Russia is going to lose its most prominent tech company, Yandex-often referred to as “Russia’s Google”, and wants to stop all its businesses with Russia due to the aggressive approach of the country on the war in Ukraine. This is probably a big potential setback to President Vladimir V. Putin’s efforts to develop homegrown substitutes for high-tech Western goods and services that have been choked off by sanctions.
The Dutch holding company of Russia’s Google will not establish any more infrastructure in the Russian market and would transfer its most promising new technologies to markets outside Russia and would sell its established businesses in the country, including a popular internet browser and food delivery and taxi-hailing apps, according to two people familiar with the matter would not speak publicly because of the sensitivity of the discussions. The company’s plan aims to shield itself from its home market and highlights the stifling impact of Western sanctions on Russia’s once-thriving technology sector.
Before the war in Ukraine, Russia’s Google was making huge development in the Russian market, such as self-driving cars, machine learning, and cloud services, unviable. Such businesses, which require access to Western markets, experts, and technology, would fail if they remain associated with Russia, one of them added. Yandex’s Russian subsidiary would continue offering the same products in the country under the new owners, said the second person familiar with the matter.
The Russian government is trying to stop Yandex’s plan and negotiate some kind of deal to stop Yandex’s plan from going forward. The company must obtain the Kremlin’s approval to transfer Russian-registered technology licenses outside the country, one of the people said. It would also need to find buyers, most likely within Russia, for its businesses, and the overall restructuring plan would need to be approved by Yandex’s shareholders.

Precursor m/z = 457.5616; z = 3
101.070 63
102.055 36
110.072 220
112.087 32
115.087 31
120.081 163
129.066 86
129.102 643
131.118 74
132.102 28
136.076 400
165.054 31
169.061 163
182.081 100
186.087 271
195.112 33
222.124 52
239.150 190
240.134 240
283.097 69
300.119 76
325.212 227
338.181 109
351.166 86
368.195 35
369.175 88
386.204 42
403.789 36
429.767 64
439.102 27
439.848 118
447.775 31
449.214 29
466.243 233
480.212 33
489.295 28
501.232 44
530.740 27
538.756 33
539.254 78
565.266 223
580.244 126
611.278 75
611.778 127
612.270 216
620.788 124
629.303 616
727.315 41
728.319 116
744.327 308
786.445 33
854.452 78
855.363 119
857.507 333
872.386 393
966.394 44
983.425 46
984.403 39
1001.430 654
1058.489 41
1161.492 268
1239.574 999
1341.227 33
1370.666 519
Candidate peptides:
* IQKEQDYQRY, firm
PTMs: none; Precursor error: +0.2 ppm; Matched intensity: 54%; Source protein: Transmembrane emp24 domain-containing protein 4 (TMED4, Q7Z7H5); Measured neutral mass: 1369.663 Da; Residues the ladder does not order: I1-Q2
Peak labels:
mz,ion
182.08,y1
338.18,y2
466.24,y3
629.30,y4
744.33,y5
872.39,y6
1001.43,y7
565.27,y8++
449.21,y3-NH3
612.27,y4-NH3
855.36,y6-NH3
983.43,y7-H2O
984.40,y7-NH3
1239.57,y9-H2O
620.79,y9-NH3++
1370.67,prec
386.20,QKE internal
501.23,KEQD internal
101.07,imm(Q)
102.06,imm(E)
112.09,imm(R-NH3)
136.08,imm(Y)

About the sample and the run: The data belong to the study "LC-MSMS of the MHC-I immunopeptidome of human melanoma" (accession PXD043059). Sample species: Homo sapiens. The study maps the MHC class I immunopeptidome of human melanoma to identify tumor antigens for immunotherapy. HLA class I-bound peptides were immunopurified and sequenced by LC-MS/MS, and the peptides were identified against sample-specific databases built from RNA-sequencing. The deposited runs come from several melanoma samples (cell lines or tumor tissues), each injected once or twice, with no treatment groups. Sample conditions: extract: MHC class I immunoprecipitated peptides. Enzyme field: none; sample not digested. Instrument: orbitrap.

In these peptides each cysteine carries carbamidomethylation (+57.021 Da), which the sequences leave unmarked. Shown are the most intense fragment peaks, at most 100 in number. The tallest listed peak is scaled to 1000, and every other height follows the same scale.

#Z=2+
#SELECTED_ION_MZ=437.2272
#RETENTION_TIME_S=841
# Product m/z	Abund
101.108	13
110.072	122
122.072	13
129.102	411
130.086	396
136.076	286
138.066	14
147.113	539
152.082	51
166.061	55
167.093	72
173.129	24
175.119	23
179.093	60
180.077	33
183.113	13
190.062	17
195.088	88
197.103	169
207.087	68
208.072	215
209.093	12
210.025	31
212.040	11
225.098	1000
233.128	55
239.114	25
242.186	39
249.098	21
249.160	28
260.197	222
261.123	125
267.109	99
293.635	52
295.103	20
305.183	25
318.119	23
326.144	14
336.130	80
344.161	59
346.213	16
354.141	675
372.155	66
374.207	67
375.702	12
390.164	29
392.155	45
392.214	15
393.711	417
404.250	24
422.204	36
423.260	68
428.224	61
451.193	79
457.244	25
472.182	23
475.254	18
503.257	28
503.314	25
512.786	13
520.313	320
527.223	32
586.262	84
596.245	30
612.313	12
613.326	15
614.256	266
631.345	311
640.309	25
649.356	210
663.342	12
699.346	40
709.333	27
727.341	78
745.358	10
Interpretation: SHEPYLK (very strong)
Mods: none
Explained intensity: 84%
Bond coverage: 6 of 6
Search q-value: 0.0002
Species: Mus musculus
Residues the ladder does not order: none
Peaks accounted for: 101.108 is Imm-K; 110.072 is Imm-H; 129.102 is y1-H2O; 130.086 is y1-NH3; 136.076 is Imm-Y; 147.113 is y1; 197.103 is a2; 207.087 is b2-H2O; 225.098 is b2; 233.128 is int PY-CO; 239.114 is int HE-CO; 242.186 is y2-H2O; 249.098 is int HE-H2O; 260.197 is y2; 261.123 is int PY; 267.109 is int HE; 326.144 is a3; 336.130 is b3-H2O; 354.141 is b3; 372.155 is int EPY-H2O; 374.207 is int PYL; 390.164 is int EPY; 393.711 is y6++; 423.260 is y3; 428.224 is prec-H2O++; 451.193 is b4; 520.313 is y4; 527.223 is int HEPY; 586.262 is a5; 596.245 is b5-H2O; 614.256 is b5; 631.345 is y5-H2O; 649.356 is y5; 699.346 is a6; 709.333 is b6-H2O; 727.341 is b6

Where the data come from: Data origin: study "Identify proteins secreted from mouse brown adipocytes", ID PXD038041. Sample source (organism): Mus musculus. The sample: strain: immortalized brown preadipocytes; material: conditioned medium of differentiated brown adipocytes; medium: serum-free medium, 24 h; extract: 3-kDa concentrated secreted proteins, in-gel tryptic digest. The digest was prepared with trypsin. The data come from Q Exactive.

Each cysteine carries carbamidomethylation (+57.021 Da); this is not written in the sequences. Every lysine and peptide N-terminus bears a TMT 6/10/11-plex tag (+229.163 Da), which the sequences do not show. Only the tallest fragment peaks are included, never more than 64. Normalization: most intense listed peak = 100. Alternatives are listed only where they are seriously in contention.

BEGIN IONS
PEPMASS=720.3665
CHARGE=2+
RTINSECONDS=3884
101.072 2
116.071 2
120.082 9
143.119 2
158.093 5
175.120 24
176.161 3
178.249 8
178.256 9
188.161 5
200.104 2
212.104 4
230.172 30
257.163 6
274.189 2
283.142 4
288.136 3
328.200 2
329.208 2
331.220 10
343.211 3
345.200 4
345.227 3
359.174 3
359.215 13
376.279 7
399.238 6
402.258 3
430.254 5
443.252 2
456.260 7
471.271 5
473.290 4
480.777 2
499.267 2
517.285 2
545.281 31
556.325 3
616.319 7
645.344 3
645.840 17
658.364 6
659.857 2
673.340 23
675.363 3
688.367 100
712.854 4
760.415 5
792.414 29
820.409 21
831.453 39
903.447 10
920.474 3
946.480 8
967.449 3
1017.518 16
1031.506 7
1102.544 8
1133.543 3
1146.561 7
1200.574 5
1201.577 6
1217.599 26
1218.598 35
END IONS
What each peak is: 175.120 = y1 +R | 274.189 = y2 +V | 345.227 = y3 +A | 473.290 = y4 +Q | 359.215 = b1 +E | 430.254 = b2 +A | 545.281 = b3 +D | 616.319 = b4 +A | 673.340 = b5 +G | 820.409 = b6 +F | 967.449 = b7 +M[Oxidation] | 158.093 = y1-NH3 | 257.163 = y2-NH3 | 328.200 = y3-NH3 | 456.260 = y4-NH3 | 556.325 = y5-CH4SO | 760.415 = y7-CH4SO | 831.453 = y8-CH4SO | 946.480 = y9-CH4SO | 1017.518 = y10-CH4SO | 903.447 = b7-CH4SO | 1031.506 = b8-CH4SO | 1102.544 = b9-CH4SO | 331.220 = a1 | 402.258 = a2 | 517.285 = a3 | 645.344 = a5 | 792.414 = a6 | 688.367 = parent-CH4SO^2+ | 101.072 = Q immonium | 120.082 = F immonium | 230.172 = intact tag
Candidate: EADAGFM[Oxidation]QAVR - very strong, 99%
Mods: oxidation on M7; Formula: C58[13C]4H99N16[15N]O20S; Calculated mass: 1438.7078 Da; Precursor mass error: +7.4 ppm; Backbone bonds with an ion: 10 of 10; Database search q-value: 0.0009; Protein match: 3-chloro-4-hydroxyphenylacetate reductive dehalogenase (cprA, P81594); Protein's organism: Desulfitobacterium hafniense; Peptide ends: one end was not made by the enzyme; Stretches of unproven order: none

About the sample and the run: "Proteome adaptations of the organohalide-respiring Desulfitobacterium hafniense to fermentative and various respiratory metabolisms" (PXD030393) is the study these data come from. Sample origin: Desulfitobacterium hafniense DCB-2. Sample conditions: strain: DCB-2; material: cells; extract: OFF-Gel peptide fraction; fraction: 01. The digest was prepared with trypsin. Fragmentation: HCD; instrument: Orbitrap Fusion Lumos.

Yandex’s plan is backed by Aleksei Kudrin, Russia’s chief government auditor and a longtime confidant of Mr. Putin. Mr. Kudrin, one of the few prominent economic liberals left in the Russian government, is acting for the company informally but is expected to take a managerial role in the future.
Mr. Kudrin is expected to meet Mr. Putin this week to discuss Yandex’s future and other topics said one of the people familiar with the matter. The Kremlin’s spokesman, Dmitri S. Peskov, said on Thursday that he had no information about such a meeting.
Yandex declined to comment. Russia’s Audit Chamber, Mr. Kudrin’s employer, did not respond to a request for comment. The company’s restructuring plan was first reported by the Russian economic media outlet The Bell.
All of the West has put all efforts to isolate Russia economically and technically after its invasion of Ukraine has devastated the once-thriving company. The price of Yandex’s shares traded in Moscow has plunged 62 percent in the past year. The company’s New York-listed shares lost more than $20 billion in value before the Nasdaq stock exchange suspended their trading after Russia’s invasion of Ukraine in February.
More than 18,000 Yandex’s employees have left Russia since the start of the invasion. In March, the company’s deputy chief executive at the time, Tigran Khudaverdyan, defied the Kremlin line by calling it a “monstrous war” in a Facebook post. To distance itself from the war’s political fallout, Yandex in August sold its online news aggregator, which had become filled with state propaganda because of increasingly draconian Russian media laws that bar criticism of the war.
The European Union imposed sanctions against Mr. Khudaverdyan in March for Yandex’s role in promoting the Kremlin’s war narrative. His boss, the company’s Israel-based founder, Arkady Volozh, was hit with sanctions by the bloc several months later. Both resigned from the company to allow it to continue operating in Europe.